In most of sub-Saharan Africa cash dominates the payment system and only a small percentage of the population enjoy the convenience of online, card-based, and mobile payments. In Kenya, for instance, it is common for consumers to withdraw money from an ATM or mobile money agent, then walk into a supermarket to make payment in cash.
Jabu Basopo, general manager for Southern and East Africa at payments technology company Visa Inc, says there is a need to create awareness among consumers and merchants on the benefits of electronic payments.
“It is important to educate everyone, especially shop owners who have the responsibility of taking cards. In Europe when you go to a cashier the first payment option they offer you is card. Here what we have is the reverse – cash. And we need to change that mindset,” says Basopo.
Visa has rolled out mobile payment options in Rwanda, Kenya and Botswana. He explains this is part of the firm’s strategy to encourage electronic payments by offering consumers an additional channel.
Although banks in the region have developed their own mobile banking platforms these products are not inter-operable. Visa’s mobile banking solutions do not compete with those offered by banks but simply provide an additional channel for customers to make payments.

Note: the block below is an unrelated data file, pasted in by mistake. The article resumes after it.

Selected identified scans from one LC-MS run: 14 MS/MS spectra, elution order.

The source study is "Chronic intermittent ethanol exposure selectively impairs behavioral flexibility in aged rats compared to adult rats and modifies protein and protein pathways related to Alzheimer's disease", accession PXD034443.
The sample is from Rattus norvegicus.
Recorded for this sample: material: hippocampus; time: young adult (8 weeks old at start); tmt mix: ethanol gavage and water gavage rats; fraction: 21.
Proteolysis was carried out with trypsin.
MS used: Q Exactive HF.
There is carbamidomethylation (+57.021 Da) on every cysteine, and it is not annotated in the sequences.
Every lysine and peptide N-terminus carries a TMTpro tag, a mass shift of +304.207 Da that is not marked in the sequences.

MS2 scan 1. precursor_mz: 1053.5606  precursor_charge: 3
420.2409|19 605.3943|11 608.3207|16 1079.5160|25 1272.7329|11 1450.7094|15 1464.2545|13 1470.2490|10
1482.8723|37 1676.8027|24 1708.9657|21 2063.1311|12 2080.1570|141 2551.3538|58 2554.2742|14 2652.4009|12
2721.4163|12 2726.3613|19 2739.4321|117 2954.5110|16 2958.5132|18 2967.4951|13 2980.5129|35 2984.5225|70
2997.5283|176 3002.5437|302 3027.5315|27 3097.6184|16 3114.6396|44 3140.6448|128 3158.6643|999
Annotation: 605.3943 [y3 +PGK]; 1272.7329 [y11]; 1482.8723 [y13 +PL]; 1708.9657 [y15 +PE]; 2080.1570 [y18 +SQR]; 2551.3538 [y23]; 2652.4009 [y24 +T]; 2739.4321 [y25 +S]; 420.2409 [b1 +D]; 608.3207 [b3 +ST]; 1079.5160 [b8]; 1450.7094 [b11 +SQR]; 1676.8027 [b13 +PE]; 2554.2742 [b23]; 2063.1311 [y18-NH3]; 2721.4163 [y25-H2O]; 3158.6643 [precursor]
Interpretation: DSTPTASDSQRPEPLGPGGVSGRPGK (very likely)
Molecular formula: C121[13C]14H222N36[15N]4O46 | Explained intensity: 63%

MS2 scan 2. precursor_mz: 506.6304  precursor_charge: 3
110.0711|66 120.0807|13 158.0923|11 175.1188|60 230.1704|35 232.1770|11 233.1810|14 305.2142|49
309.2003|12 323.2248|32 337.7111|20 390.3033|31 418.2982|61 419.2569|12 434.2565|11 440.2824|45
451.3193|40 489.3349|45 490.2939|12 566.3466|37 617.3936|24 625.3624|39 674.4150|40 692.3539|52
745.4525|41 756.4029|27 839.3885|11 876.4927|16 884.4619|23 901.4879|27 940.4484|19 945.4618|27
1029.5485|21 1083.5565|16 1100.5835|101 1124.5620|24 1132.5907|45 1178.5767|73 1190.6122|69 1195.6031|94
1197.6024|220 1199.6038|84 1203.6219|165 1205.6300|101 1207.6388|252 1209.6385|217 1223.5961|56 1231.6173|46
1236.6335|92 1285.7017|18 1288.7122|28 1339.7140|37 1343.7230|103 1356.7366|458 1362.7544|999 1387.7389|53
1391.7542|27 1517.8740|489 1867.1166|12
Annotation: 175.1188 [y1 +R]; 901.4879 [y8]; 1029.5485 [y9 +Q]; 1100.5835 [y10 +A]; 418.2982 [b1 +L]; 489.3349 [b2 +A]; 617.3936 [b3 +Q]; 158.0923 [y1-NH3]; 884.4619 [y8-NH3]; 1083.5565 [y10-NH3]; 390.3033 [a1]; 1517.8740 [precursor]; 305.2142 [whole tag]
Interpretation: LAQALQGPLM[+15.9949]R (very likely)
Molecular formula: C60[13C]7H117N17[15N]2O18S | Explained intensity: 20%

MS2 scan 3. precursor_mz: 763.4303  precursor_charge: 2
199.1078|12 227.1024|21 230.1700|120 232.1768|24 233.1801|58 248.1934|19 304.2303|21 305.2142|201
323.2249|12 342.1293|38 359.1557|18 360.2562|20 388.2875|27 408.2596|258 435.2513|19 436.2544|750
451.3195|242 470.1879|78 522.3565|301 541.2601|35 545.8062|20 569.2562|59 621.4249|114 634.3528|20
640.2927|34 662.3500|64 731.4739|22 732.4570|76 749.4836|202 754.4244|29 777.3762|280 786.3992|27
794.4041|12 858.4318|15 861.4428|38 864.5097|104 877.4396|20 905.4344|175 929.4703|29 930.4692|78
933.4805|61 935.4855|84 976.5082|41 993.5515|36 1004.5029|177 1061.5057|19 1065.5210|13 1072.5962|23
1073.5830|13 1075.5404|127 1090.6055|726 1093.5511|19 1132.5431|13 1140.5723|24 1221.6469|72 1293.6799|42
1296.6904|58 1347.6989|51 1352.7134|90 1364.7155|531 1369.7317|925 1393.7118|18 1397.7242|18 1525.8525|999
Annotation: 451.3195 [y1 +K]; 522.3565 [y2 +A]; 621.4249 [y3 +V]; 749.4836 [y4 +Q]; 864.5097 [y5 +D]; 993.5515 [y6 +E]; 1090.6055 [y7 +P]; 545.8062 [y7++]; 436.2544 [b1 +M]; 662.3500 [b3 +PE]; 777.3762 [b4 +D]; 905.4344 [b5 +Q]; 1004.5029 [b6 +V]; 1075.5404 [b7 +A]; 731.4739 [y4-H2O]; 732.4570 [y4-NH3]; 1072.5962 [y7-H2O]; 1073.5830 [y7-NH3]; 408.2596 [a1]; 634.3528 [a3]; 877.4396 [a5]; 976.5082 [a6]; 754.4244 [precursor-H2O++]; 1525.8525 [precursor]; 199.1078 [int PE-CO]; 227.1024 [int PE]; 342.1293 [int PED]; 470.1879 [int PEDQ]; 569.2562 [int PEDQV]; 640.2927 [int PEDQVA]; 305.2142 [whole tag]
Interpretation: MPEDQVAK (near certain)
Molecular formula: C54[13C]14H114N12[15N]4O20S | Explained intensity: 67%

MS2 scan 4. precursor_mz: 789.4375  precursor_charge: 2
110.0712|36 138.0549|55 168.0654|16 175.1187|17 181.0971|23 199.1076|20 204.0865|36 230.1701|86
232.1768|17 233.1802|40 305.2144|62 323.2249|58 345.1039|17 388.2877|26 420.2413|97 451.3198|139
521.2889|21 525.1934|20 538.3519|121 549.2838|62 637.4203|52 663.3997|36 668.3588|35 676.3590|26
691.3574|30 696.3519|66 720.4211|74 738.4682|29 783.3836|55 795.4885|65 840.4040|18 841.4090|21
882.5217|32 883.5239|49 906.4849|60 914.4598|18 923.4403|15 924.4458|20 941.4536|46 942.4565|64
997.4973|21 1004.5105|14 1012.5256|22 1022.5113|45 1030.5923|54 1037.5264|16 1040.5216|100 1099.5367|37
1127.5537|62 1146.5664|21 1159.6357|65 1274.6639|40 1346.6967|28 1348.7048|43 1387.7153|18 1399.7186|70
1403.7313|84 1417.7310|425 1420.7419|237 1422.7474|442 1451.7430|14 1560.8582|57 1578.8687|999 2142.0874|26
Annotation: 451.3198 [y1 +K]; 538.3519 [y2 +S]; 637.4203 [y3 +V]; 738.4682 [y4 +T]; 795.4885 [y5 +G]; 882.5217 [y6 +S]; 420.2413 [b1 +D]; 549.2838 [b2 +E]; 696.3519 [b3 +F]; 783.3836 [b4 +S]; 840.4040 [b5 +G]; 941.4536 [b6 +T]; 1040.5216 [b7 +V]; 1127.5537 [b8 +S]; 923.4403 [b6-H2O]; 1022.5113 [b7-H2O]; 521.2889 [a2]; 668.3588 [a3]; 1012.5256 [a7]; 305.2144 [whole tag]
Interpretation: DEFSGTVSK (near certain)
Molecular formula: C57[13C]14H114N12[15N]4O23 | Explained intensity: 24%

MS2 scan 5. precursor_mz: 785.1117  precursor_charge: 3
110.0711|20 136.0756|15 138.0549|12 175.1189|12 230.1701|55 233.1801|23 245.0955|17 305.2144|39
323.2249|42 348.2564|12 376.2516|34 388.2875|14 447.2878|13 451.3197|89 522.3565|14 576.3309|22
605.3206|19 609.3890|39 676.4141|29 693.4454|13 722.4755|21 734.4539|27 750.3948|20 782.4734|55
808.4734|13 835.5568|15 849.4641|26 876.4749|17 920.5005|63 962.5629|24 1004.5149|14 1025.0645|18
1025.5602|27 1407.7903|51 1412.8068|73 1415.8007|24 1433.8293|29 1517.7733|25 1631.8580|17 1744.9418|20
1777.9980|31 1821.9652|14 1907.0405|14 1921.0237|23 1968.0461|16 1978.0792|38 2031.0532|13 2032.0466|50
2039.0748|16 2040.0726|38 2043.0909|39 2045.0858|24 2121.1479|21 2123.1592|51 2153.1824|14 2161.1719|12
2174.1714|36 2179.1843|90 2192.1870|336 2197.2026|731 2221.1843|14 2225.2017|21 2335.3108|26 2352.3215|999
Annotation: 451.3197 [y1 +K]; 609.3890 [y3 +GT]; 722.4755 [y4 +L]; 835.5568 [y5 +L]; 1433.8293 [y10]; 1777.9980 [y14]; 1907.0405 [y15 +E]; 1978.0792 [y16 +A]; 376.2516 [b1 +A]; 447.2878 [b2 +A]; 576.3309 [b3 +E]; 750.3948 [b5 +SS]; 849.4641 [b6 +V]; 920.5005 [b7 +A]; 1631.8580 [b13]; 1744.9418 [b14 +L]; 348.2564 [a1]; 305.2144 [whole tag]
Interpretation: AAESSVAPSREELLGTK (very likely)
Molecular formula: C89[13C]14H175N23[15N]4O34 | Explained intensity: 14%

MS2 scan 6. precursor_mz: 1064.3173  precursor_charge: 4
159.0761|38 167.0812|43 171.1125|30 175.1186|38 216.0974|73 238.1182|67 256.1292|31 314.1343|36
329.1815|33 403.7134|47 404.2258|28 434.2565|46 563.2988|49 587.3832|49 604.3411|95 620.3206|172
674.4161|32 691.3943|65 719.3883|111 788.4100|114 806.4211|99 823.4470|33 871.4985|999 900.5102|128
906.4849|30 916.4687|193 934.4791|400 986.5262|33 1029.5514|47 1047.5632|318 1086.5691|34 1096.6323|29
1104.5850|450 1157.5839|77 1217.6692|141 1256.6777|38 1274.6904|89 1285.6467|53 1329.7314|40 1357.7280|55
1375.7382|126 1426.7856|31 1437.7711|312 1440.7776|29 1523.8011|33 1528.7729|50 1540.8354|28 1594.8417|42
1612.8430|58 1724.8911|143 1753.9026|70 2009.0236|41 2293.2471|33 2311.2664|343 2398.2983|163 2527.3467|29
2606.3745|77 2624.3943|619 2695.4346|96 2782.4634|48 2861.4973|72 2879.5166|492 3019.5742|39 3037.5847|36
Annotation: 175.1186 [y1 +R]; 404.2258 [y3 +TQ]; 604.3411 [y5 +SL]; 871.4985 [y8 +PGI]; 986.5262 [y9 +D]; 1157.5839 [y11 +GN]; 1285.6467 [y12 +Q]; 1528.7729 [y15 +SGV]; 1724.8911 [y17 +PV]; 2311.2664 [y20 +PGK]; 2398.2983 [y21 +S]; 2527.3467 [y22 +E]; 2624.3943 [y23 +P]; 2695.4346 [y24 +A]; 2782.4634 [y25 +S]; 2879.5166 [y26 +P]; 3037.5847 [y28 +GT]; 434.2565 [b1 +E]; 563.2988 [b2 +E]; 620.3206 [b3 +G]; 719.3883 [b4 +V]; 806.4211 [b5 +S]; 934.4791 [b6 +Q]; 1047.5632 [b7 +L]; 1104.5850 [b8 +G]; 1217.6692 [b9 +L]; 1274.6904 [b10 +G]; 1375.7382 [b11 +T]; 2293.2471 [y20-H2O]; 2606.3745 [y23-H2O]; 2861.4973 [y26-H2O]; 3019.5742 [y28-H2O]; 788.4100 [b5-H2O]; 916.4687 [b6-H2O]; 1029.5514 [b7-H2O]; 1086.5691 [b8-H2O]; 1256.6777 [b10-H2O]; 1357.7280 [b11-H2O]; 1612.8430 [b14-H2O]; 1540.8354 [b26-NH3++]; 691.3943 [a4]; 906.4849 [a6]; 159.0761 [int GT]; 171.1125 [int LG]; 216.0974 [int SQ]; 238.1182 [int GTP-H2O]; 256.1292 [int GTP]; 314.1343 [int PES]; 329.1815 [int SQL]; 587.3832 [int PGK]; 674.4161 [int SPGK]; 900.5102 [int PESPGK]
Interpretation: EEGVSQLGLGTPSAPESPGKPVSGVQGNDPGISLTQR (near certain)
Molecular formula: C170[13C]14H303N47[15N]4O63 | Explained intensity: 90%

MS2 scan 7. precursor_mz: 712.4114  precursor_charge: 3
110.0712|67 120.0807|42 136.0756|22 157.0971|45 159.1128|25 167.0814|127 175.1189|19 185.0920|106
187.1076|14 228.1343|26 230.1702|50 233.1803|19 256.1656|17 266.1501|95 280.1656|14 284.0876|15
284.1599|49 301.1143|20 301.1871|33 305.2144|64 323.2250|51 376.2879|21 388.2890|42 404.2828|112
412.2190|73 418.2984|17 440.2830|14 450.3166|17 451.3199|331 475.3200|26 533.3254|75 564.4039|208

“Mobile is not a product, it is a channel. We are enabling the choice of mobile as a payment channel. If you are going to electronify payments you want to make sure that all the possible channels are activated. It is up to the consumer to pull out their card or phone, or go onto the internet to make a transaction,” he explains.
Visa plans to generate 50% of its revenue from markets outside the US by 2015. The company is pushing the adoption of EMV chip cards which offer more security and are harder to counterfeit compared with the traditional magnetic strip cards.